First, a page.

TIP of the WEEK: Sensory Tools

Many of my weekly column readers write in asking what sensory tools work best with PWS individuals. There is no easy answer because it is specific to each individual’s preference. It also depends on what behavior one is trying to decrease. That being said, here are some ideas for sensory tools and activities that have had great results for different needs:

For the person who picks―all tactile tools including stress balls, sand and water tables, silly putty, bubble wrap, chewlery (these are bracelets and necklaces that are designed to be chewed on), strips of material to shred and therabands. All of these also work well for decreasing agitation and increasing focus.

For daytime fatigue―therabands used under feet so the individuals can bounce; scents that are strong such as citrus or patchouli; and all activities that involve bouncing, jumping or climbing.

Reducing agitation―all activities that require using muscles in a positive way such as lifting objects (not too heavy), sucking thick liquid through a straw, stretching, blowing bubbles or jumping.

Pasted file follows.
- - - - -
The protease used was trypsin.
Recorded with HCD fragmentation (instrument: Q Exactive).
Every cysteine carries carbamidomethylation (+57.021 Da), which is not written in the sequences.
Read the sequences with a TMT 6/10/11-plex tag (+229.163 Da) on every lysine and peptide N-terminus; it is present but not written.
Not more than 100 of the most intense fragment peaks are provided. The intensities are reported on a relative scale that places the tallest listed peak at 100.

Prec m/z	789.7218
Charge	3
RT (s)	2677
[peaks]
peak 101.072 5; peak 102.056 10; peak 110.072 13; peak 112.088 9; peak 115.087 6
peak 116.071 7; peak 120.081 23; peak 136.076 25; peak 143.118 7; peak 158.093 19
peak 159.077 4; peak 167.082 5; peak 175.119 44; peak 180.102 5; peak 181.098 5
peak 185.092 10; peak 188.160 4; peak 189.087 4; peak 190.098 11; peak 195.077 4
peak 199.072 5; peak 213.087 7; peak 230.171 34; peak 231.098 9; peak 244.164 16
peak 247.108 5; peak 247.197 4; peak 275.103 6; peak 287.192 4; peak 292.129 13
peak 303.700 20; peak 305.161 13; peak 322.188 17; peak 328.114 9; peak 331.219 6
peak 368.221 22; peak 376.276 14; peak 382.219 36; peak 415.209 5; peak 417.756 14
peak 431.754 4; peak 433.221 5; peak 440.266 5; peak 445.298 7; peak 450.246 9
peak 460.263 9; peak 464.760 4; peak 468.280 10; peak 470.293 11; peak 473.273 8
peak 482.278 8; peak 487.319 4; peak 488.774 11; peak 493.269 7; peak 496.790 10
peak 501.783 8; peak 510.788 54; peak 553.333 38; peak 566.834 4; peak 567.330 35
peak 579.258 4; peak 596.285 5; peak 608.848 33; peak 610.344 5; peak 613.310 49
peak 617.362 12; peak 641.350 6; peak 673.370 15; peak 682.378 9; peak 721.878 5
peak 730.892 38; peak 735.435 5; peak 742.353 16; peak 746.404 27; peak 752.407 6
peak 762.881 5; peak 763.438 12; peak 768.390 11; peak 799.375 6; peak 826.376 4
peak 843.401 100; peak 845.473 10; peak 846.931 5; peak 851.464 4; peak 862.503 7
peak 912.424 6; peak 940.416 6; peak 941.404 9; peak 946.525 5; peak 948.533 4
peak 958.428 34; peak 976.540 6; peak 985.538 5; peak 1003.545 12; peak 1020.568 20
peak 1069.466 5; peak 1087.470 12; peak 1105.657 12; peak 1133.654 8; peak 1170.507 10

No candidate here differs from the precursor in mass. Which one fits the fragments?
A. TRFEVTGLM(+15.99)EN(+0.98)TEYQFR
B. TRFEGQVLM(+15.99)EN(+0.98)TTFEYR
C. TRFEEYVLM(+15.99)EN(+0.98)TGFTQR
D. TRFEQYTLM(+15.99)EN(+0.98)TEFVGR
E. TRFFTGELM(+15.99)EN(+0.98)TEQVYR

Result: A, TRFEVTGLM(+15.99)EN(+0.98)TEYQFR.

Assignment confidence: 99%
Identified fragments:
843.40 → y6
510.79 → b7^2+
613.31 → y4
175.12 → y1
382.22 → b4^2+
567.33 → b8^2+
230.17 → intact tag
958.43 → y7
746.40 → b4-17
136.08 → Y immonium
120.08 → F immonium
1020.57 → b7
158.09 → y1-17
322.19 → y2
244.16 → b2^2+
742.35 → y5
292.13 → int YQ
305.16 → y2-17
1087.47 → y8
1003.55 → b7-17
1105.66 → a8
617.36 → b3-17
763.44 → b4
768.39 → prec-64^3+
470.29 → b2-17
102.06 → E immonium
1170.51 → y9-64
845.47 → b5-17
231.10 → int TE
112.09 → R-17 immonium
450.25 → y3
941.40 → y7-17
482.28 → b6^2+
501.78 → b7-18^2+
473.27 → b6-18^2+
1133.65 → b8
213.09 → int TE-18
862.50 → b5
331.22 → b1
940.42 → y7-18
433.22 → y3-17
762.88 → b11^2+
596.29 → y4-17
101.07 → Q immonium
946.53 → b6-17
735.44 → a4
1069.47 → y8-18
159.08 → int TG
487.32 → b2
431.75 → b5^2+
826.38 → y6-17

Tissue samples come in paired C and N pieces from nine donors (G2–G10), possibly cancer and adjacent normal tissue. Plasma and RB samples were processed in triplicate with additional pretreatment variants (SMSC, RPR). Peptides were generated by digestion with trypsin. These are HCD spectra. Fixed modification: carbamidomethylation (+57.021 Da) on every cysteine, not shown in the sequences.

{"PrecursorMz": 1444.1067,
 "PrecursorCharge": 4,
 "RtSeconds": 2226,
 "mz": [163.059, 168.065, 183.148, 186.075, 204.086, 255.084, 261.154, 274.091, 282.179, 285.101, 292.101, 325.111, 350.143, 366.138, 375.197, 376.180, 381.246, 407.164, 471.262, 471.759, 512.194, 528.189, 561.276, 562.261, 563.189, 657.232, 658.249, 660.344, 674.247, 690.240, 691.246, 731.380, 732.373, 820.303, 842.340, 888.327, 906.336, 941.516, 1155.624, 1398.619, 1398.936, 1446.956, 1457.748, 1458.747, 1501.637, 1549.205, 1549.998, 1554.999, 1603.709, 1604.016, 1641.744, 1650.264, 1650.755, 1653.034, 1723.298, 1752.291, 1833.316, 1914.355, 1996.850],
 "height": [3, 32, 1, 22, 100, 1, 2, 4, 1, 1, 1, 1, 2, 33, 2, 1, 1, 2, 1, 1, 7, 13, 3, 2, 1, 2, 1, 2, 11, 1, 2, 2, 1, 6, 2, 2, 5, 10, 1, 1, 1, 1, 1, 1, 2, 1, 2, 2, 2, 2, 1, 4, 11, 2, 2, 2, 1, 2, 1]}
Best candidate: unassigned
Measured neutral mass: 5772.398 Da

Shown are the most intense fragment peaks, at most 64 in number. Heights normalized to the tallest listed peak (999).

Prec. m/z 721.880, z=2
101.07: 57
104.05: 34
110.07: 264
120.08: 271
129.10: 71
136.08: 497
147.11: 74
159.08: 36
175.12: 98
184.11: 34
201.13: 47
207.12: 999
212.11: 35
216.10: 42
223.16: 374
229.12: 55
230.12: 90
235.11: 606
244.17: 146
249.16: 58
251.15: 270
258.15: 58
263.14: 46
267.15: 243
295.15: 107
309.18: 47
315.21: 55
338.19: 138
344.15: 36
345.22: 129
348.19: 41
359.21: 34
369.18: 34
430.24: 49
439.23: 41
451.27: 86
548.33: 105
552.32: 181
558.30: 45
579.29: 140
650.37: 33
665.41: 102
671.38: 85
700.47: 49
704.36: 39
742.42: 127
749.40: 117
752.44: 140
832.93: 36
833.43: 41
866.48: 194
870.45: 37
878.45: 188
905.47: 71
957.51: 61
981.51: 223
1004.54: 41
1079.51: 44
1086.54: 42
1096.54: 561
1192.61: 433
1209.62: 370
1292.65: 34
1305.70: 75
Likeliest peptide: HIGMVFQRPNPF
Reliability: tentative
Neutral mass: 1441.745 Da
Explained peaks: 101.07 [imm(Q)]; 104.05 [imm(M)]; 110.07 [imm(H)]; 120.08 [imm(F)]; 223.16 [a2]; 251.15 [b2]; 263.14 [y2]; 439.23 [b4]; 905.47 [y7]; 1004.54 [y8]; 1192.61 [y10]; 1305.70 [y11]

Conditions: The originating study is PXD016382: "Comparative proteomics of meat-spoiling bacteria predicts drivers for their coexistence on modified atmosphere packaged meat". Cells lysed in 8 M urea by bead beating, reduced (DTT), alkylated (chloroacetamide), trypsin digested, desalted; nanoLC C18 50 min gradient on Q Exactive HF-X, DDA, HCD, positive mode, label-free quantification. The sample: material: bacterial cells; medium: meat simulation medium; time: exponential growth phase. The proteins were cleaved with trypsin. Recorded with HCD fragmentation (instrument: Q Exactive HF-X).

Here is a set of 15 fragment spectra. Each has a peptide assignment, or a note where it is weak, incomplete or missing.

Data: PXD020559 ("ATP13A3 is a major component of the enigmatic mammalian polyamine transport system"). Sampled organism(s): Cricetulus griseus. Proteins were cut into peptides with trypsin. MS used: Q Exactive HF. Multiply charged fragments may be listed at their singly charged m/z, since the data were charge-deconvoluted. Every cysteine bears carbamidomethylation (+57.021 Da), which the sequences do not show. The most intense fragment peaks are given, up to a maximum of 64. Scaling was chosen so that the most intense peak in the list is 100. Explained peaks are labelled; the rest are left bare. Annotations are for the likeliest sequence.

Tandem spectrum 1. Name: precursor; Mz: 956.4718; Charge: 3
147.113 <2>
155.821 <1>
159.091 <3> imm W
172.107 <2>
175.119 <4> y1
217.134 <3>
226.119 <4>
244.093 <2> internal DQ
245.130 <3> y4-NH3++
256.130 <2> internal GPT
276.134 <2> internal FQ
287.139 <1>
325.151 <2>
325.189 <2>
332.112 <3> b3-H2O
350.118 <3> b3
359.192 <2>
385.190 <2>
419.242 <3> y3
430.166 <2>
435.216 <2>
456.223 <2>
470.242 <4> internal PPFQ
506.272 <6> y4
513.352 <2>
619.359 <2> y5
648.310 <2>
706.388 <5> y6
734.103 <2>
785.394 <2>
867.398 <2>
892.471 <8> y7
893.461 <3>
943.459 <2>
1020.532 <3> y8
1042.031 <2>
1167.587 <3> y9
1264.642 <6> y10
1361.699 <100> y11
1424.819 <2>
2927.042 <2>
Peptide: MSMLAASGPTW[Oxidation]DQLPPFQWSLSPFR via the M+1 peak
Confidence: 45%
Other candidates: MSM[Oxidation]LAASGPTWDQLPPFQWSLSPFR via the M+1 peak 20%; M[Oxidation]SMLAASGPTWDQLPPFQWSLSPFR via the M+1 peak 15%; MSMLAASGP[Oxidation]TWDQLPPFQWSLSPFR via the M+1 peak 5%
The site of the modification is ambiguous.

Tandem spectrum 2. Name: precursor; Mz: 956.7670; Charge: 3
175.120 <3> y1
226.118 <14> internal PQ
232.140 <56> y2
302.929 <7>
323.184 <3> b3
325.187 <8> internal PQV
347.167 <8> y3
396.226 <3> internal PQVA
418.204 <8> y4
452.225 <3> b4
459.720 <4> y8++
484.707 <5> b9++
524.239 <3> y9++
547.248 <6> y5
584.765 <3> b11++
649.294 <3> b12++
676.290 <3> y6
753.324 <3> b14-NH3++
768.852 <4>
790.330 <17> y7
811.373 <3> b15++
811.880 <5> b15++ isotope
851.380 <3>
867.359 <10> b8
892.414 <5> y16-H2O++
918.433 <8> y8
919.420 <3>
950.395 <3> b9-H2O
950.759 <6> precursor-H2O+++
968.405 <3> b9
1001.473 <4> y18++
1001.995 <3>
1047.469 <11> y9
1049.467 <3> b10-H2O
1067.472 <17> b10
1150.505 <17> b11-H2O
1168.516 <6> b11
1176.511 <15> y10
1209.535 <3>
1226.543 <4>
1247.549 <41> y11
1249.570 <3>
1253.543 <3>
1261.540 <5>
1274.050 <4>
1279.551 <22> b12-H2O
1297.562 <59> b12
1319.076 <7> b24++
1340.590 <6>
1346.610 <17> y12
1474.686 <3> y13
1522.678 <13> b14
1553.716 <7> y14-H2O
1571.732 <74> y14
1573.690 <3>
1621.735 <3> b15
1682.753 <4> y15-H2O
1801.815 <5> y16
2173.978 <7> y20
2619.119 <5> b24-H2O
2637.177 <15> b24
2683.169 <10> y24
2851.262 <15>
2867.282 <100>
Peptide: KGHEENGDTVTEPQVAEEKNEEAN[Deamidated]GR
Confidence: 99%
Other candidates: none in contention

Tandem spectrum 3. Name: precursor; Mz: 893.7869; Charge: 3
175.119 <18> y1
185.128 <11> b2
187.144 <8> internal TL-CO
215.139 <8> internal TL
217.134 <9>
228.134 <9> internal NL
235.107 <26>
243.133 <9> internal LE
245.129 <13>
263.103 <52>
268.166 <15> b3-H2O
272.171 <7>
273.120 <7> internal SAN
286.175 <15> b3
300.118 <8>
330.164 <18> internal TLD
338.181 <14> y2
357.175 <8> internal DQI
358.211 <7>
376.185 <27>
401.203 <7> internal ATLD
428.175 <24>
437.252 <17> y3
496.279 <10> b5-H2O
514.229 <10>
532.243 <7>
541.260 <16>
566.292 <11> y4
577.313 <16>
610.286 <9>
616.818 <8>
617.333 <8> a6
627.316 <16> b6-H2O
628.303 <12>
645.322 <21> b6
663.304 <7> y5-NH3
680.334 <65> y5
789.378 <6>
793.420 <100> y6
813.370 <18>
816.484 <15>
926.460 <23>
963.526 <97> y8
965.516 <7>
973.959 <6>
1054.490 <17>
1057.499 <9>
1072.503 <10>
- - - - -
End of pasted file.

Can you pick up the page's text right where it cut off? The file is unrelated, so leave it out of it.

Preparing for transitions―counting, coloring, tapping or clapping to a rhythm or rocking.

Winding down―calming scents such as lavender or sandalwood, deep breathing, a warm bath or hand soaks.

It is always recommended to consult an occupational therapist before starting a sensory program. After a consult, you can experiment on what works best for your child. A rich array of sensory techniques can ease many of the typical behaviors seen in PWS as you and your child master long-term coping skills.

Patrice Carroll
Manager of PWS Services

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